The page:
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24th March 2013, 19:16 #1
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Logic low is not zero volts but another voltage?
How do you know if the logic low state is another voltage other than zero volts?
What kind of circuits use the logic low state as another voltage other than zero volts?
Most Logic circuits logic low state is always zero volts right?
   Updated   
How would you know if the square waveforms low state was not at zero volts but at 5 volts? and the high logic state was at +5 volts?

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24th March 2013, 19:17 #2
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Re: Logic low is not zero volts but another voltage?
There is no such thing as perfect zero in a practical
sense. Some logic gets mighty close at no load but
you'd still see microvolts or millivolts if you looked at
it close enough. And old TTL is nowhere close.
Your high and low states are specified as ranges,
and the input must accept wider than the output is
rated to produce.

24th March 2013, 19:25 #3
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Re: Logic low is not zero volts but another voltage?
How would you know if the square waveforms low state was not at zero volts but at 5 volts? and the high logic state was at +5 volts?
   Updated   
Troubleshooting examples:
how would a tech know if the
1.) low logic state was at 1 volts with a DC offset at +4VDC , logic HIGH state was at +9 volts?
2.) low logic state was at 2 volts with a DC offset at +6VDC, logic HIGH state was at +11 volts?
3.) Low logic state was at 5 volts , Logic High state was at +5 volts?
4.) Low logic state was at 3 volts, with a DC offset at +3 VDC, logic High state was at +6 volts?
How would a tech know this, since the logic LOW state is not zero volts
Where have you seen circuits or what kind of circuits have low logic states like this with DC offset or no DC offset

24th March 2013, 20:25 #4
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Re: Logic low is not zero volts but another voltage?
Each logic family specifies its input requirements to recognize a logic one or zero as VIL and VIH.
For example for TTL ViH =0.8v and VIH=2.0v. Any value less than .8v is considered a logic zero and Any value greater than 2.0v is considered a logic one. An input between .8v and 2.4v is invalid.
Similarly the output specs are VOL=0.4v and VOH=2.4v which means that a valid zero output is less than .4v and a valid one logic output is more than 2.4v.
Differences between this threshold define the noise immunity of the logic family.
This specs are different for each logic family. ECL for example has completely different levels.
So to know if a signal is a zero or one you must check the datasheets for the logic that you are using.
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25th March 2013, 00:09 #5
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Re: Logic low is not zero volts but another voltage?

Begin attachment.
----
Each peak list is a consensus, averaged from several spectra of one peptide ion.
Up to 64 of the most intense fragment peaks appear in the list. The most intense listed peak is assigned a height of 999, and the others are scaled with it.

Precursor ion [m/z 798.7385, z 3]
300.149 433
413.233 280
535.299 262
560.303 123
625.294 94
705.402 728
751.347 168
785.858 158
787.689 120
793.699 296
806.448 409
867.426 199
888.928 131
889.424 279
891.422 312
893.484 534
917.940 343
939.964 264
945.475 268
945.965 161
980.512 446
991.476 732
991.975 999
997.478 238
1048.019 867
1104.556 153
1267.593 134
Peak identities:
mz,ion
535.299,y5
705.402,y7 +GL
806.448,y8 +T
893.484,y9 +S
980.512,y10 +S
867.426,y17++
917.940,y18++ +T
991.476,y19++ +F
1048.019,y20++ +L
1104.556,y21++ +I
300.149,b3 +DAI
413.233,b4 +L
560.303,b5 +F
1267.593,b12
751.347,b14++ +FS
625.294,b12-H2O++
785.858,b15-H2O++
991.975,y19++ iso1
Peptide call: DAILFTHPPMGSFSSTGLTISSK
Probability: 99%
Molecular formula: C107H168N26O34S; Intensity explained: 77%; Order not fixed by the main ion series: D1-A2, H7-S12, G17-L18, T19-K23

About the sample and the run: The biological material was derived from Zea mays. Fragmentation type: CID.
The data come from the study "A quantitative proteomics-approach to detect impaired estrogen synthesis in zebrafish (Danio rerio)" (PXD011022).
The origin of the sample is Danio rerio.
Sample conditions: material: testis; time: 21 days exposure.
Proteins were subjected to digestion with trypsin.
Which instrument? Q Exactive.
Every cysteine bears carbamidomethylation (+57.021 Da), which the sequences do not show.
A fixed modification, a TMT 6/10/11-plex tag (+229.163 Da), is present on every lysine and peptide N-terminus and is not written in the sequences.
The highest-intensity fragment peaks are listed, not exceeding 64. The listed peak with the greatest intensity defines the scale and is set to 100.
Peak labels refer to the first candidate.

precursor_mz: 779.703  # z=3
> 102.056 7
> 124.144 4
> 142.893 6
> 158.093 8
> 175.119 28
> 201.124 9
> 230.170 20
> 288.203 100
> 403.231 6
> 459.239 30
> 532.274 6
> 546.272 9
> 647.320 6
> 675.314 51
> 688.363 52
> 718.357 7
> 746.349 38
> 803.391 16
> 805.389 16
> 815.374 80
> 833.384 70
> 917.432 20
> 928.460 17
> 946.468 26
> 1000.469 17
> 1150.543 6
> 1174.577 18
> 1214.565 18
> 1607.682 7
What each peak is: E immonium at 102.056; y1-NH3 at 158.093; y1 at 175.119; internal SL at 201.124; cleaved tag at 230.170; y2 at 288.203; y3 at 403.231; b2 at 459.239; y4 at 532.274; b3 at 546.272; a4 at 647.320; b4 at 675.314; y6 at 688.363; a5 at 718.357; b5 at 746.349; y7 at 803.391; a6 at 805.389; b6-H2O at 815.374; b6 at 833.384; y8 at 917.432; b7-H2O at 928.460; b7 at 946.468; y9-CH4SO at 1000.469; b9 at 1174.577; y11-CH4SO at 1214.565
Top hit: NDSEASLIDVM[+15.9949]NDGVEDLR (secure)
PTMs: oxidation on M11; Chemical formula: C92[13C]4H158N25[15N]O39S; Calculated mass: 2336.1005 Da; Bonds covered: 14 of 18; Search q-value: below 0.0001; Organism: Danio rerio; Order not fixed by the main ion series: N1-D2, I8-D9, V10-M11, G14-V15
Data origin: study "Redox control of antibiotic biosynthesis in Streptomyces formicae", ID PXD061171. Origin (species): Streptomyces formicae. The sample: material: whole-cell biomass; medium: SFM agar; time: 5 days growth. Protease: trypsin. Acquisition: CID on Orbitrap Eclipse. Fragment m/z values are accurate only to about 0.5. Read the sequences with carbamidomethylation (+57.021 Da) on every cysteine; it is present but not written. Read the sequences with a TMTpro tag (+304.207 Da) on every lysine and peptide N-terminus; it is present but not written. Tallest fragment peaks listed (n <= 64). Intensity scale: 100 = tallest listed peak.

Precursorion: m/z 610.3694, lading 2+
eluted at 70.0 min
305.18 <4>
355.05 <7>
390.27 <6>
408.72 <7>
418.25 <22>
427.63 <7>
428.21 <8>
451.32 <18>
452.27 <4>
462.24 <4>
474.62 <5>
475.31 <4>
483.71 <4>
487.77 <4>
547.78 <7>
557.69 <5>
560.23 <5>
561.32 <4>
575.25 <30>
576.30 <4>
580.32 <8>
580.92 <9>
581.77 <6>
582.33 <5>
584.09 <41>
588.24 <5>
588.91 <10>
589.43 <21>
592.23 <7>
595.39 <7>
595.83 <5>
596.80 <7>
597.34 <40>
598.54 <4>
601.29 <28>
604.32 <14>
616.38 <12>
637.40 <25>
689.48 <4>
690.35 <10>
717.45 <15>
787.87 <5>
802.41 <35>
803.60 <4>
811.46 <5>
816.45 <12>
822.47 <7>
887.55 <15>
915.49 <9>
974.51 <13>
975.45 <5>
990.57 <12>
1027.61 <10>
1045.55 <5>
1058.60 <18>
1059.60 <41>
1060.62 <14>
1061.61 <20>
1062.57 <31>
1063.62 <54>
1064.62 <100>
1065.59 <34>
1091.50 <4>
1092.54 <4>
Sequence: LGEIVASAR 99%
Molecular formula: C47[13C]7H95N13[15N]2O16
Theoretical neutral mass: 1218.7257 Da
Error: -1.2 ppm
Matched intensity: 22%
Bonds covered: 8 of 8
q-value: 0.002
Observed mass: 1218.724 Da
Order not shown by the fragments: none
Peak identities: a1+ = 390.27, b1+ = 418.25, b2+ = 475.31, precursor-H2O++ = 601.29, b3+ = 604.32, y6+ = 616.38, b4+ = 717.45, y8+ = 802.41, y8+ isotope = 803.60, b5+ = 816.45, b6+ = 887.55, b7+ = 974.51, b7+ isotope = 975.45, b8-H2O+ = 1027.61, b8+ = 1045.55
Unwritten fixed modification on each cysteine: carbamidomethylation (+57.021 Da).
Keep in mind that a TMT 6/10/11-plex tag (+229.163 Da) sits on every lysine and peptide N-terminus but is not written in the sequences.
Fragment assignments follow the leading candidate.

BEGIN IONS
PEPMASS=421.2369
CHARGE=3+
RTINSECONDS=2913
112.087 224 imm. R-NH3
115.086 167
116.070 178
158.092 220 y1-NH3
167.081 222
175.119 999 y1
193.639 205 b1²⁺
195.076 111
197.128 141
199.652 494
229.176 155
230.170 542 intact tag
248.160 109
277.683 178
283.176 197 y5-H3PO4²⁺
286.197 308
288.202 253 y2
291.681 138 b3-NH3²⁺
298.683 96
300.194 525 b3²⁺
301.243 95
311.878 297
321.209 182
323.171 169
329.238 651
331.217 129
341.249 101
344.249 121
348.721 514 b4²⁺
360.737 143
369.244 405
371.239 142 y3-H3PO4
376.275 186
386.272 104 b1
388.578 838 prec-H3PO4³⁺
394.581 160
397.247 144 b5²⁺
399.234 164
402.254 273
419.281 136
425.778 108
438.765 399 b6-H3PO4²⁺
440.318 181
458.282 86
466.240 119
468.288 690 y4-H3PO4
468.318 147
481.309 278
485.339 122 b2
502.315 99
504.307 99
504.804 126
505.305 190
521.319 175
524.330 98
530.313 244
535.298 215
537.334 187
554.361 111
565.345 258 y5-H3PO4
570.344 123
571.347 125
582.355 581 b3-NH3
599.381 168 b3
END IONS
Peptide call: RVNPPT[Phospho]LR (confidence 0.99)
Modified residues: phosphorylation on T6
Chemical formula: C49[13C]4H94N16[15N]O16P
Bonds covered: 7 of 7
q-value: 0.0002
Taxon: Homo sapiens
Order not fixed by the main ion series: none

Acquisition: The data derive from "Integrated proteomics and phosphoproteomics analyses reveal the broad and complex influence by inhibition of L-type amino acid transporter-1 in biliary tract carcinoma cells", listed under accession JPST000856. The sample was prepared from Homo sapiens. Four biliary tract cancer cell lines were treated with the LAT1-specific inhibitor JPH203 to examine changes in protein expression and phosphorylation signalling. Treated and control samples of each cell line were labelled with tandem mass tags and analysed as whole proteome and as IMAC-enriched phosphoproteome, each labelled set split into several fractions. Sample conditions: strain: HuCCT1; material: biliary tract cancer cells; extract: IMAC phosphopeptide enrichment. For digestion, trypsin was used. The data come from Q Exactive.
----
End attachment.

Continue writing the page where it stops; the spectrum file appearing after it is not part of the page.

Nowhere. Nobody designs circuits like that.
BTW, Did you used to post on this forum with the username walters? The style is very similar.
   Updated   
He's already had that explained to him slowly with pictures in this thread. sigh.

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25th March 2013, 06:15 #6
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Re: Logic low is not zero volts but another voltage?
RS232 output has a square waveform of 3 volts for LOW STATE and + 3 volts for HIGH STATE
Have you seen any others like this, which has logic states like this?

25th March 2013, 13:15 #7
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25th March 2013, 14:00 #8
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Re: Logic low is not zero volts but another voltage?
RS232 spec states logic 0 = +5V to +25V, and logic 1 = 5V to 25V
Any other digital logic signals like this?

25th March 2013, 16:33 #9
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Re: Logic low is not zero volts but another voltage?
RS232 is probably the last digital interface standard that
expected positive and negative 1/0. All the others that
come to mind are bilevel unipolar, aside from some kooky
stuff like transformercoupled aircraft busses.
And you should distinguish between interface and logic;
I've never seen a direct RS232levels logic family, just
transmitters and receivers; logic is done elsewhere.
I'd bet that outfits like TI, National, OnSemi/FreeScale
have logic selection guides that list levels, supplies and
speeds etc.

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25th March 2013, 22:18 #10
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Re: Logic low is not zero volts but another voltage?
Hi,
ECL logic operate with negative threshold. However implementation of ECL is not so comfortable. Therefore thought out replacement for ECL  so call PECL which operate with positive value. From my opinion ECL almost disappear.

7th April 2013, 20:09 #11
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Re: Logic low is not zero volts but another voltage?
All TTL (whether it is Shottkey or lower power) has an input threshold of 2 Vbe drops of 0.65*2 =1.3V.
This is also the voltage of a floating input which is considered a marginal logic 1 as there is no input current but susceptible to noise.
It is also the threshold of RS232 which uses bipolar drive levels to improve noise immunity.
Low threshold CMOS uses the 30/70 rule for thresholds. Low <=30% and high >= 70% of VccA good design question lists your overall requirements™ The best question deserves a better answer. ™
... Tony Stewart EE since 1975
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